BORN into wealth and luxury, he could have lived a very comfortable life, and yet he gave it all up and took the difficult path of revolution.
Madan Lal Dhingra's father Sahib Ditta Mal chose to settle in Amritsar after he retired as Civil Surgeon. Young Madan Lal went first to Municipal College, Amritsar, and then to Government College, Lahore, but he was under pressure from his father to give up his education to devote time to the family business. But as it turned out, Madan Lal ended up going to England in 1906 and getting himself enrolled in University College of Engineering. Once there, he came under the spell of the firebrand Vinayak Damodar Savarkar and Shyamji Krishnavarma.
His activities soon attracted the attention of the Scotland Yard. The Yard, brought it to the notice of the British Government that Indian revolutionaries, under the directions of Savarkar, were planning to assassinate the former Viceroy, Lord Curzon, and the Secretary of State for India, Lord Morley.
And the Scotland Yard were right. The man Savarkar chose for the mission was one of his most zealous revolutionaries, Madan Lal Dhingra. Apart from Lord Curzon and Lord Morley, there was on the hit list one Sir William Curzon Wyllie who in particular had become very unpopular with the revolutionaries. On July 1, 1909, Madan Lal waited for his targets at the Institute of Imperial Studies, London. As Wyllie arrived at 11 p.m., Madan Lal fired at close range and Willie fell back dead.
Madan Lal then
surrendered himself, but refused to have himself
defended. He believed that he had killed one of the
representatives of an oppressive regime, and had thus
done his duty towards the struggle for freedom. He was
hanged on August 17, 1909.
Chandra Shekhar Azad
AS his name suggests, Azad was a man of independent spirit, and it hurt him to see his motherland in bondage. Azad became a revolutionary by taking part in the Non-cooperation Movement when he was barely a teenager. He was arrested for his activities and imprisoned. Far from being deterred, he joined the Hindustan Socialist Republican Party and the Indian Revolutionary Party.
Azad soon became friends with Bhagat Singh, Sukhdev, Rajguru and other revolutionaries. They held secret meetings and drew up plans to end the British Empire in India.
Strong and well-built, Azad was not content with idle speculation; he wanted to do something to shake the foundations of the British Empire. He did not believe that marches and hunger strikes would make any difference to the British. Like his other revolutionary friends he believed: Na Shah Iran ne kiya, na Shah Roos ne; Angrez ko tabah kiya kaartoos ne.
A dare-devil to the last, Azad was involved in the Kakori Mail Raid and the assassination of Saunders. He was also involved in the bomb explosion in the Central Legislative Assembly. With every act, his police file grew thicker and thicker. The police did everything they could to arrest him but Azad was too clever for them. In the end they announced a reward of Rs. 30,000, a mighty amount for the time, for his arrest. The strategy paid off as Azad was betrayed by a colleague of his.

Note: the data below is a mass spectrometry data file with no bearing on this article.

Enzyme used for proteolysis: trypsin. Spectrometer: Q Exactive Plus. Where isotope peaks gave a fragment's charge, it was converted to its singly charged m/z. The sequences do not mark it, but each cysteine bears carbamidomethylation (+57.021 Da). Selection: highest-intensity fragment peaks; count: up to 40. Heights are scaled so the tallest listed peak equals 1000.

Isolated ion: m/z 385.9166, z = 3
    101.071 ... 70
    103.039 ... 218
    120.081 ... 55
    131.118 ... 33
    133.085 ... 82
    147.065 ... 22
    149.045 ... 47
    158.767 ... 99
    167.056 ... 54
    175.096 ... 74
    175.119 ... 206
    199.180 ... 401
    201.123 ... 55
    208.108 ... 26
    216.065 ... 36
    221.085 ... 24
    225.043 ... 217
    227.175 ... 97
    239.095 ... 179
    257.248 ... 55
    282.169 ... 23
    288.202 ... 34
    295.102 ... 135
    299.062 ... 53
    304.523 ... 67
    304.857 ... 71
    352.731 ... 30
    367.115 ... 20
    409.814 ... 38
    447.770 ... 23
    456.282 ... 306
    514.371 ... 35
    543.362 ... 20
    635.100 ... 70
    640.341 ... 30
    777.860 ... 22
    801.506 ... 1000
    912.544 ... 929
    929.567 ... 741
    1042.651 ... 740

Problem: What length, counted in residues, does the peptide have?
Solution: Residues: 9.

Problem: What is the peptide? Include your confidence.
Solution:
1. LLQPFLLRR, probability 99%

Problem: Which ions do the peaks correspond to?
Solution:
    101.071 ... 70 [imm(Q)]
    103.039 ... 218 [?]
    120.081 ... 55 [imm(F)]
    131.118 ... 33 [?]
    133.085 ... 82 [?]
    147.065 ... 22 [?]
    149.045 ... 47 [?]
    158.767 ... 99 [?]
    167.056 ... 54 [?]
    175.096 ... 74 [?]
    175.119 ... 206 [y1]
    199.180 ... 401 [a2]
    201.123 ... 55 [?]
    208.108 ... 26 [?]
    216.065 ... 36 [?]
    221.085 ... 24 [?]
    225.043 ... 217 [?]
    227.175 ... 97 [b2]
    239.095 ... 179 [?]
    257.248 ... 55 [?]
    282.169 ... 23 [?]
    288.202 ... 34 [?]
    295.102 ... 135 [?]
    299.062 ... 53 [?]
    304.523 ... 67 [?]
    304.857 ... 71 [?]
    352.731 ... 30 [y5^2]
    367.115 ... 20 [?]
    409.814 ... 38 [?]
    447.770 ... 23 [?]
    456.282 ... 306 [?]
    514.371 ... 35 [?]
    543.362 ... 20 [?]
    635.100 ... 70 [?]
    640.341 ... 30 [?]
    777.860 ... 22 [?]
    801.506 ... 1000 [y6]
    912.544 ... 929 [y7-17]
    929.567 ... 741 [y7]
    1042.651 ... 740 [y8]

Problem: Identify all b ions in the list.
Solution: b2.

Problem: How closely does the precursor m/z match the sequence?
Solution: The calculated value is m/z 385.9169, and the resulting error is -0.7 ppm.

On February 27, 1931, as
he sat in Alfred Park, Allahabad, Azad realised that he
was surrounded by the police. Not the one to surrender,
he fought valiantly to the very last until his body was
riddled with bullets.
ONE of the youngest
revolutionaries to give his life for his country,
Khudiram Bose was, perhaps, the first martyrs from
Bengal. He was born in Moubani, Midnapore district. Fired
with a revolutionary zeal, this young man became a member
of the Revolutionary Party. Impressed by his dedication
to the cause of liberation, the Party chose him to
assassinate Mr. Kingsford, the Police Magistrate. April
30, 1908 provided the moment, and Khudiram Bose and
Prafulla Chaki threw a bomb into a car in Muzaffarpur,
but it later emerged that they had got the wrong target.
Khudiram Bose was arrested the next morning at Wynee
Railway Station, and hanged on August 11, 1908.
Ram Prasad Bismil
NO other song, with the obvious exception of Bankim Chandra's Bande Matram, induced so many young men to lay down their lives for the country than Ram Prasad Bismil's Sar faroshi ki tamanna ab hamarey dil mein hai; dekhna hai zor kitna bazu-e-qatil main hai.
Shahjahanpur, Uttar Pradesh. He was member of Hindustan
Socialist Republican Association. He was involved in the
Kakori Rail Raid on August 9, 1925, and in raids at
Sherganj, Bichpuri, Mainpuri etc. He was hanged in
Gorakhpur District jail on December 19, 1927.
AS the manhunt was on for the murder of J. P. Saunders, the police had spread their dragnet all over the country. And on September 30, 1928, their information led them to Poona, where they arrested Shivram Rajguru, one of the accused involved in the shooting down of Saunders in Lahore.
He was tried for his involvement in what is called the Lahore Conspiracy Case and sentenced to death. He happily went to the gallows along with his friends Bhagat Singh and Sukhdev.
AS he walked to the gallows on
March 23, 1931, along with his cherished friends Bhagat
Singh and Shivram Rajguru, Sukhdev Raj had no regrets
about what he had done. He was also an active member of
the Revolutionary Party, and was involved in the Lahore
Conspiracy Case. Matters did not end with the death of
Saunders, Sukhdev Raj was also involved in the explosion
in the Central Legislative Assembly on December 17, 1928,
and was hanged along with Bhagat Singh and Rajguru.
(To be concluded)